Elizabeth Muirhead ’20 | Assistant Sports Editor
This past Sunday, the New England Patriots and the Los Angeles Rams faced off in Super Bowl LIII. This marked New England’s ninth Super Bowl under the coach-quarterback duo of Bill Belichick and Tom Brady, which is more Super Bowls than any other pair in league history have had. The Patriots have been a force in the NFL since the early 2000s. As broadcaster Scott Zolak said after the Patriots defeated the Chiefs two weeks earlier to earn their spot in the Super Bowl, “America’s worst nightmare is back.” Winning this Super Bowl would tie New England with the Pittsburgh Steelers at six wins, the most in franchise history. For the Rams, this would have been their first Super Bowl win since moving back to Los Angeles from St. Louis in 2016 and for their starting quarterback, 24-year-old Jared Goff.
Football fans saw a heavily defensive game with a final score of 13-3 New England, making it the lowest scoring Super Bowl of all time. The low score was met with mixed reactions by fans, some finding it boring while others finding the defense-heavy match just as exciting and nuanced as usual. This past NFL season was characterized by robust and effective offense. The average number of points that a team scored in a game this season was 23.3 — the third highest in league history. The pace of the Super Bowl came as a surprise to many, especially since both the AFC and NFC championship games ended in fireworks and overtime.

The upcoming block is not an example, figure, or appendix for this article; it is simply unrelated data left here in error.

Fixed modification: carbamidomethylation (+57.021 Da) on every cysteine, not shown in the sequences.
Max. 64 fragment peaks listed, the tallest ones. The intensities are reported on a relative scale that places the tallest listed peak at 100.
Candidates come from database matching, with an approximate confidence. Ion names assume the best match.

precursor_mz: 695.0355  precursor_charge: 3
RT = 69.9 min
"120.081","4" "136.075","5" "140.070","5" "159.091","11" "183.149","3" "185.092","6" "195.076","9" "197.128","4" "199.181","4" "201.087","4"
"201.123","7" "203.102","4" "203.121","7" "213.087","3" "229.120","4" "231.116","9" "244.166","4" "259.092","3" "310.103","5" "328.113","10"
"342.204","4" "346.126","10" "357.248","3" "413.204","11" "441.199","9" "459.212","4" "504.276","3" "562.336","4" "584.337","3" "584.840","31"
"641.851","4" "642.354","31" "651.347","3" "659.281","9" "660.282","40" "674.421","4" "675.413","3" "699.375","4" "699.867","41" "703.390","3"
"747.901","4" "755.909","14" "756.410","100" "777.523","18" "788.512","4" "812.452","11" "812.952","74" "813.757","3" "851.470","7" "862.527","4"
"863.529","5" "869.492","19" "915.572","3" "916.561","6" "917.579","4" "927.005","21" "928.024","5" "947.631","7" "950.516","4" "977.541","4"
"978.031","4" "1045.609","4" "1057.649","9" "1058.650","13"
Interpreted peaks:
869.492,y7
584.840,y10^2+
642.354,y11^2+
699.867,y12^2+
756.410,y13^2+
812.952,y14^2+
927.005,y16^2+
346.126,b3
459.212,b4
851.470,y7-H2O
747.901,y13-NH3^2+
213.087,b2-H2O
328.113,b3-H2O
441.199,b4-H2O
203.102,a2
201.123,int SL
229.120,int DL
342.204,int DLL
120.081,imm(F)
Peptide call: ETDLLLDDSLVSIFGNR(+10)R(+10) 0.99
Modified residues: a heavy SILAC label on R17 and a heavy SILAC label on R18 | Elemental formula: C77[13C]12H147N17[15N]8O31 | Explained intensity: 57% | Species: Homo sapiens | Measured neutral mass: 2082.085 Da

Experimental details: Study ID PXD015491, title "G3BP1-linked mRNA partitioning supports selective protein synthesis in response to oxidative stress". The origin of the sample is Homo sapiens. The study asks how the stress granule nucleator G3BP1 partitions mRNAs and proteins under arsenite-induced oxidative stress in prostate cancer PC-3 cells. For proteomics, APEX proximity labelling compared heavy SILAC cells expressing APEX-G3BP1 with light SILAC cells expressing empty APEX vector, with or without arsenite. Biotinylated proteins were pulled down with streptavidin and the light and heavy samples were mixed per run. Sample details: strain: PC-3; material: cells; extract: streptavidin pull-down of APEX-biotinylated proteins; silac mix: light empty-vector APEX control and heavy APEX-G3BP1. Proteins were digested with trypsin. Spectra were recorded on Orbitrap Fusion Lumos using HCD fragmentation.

Aside from New England’s record-breaking performance and the debate about the entertainment value of the game, how much does the Smith community care about the Super Bowl? In short — not much. Last week I surveyed 45 Smith students to gauge their general thoughts and interest about the Super Bowl. About half of those surveyed (53.3 percent) said that they either didn’t watch the Super Bowl last year or don’t remember if they watched. As far as this year’s Super Bowl goes, only 20 percent said that they were planning on watching it while 37.8 percent said they might watch it; the largest chunk of students, 42.2 percent, said that they didn’t plan on watching it. In the survey, 54.5 percent said they didn’t care which team won, while 27.3 percent were rooting for the Patriots and 18.2 percent the Rams.
The low interest demonstrated in the survey was also reflected in several students’ comments. Many noted that they enjoy other aspects of the Super Bowl but don’t care for the actual game; one student said, “I’m a fan of the food and commercials, but football is really hard to follow if you don’t know or understand all the rules.” A handful of students were so disinterested that they weren’t even aware that the Super Bowl was this weekend; one said: “I didn’t know it was happening. Now I understand the party invite.”
The Patriots and Tom Brady may have picked up a monumental win for the franchise, but the game itself had questionable entertainment value, and a large portion of Smith students didn’t care to catch the game.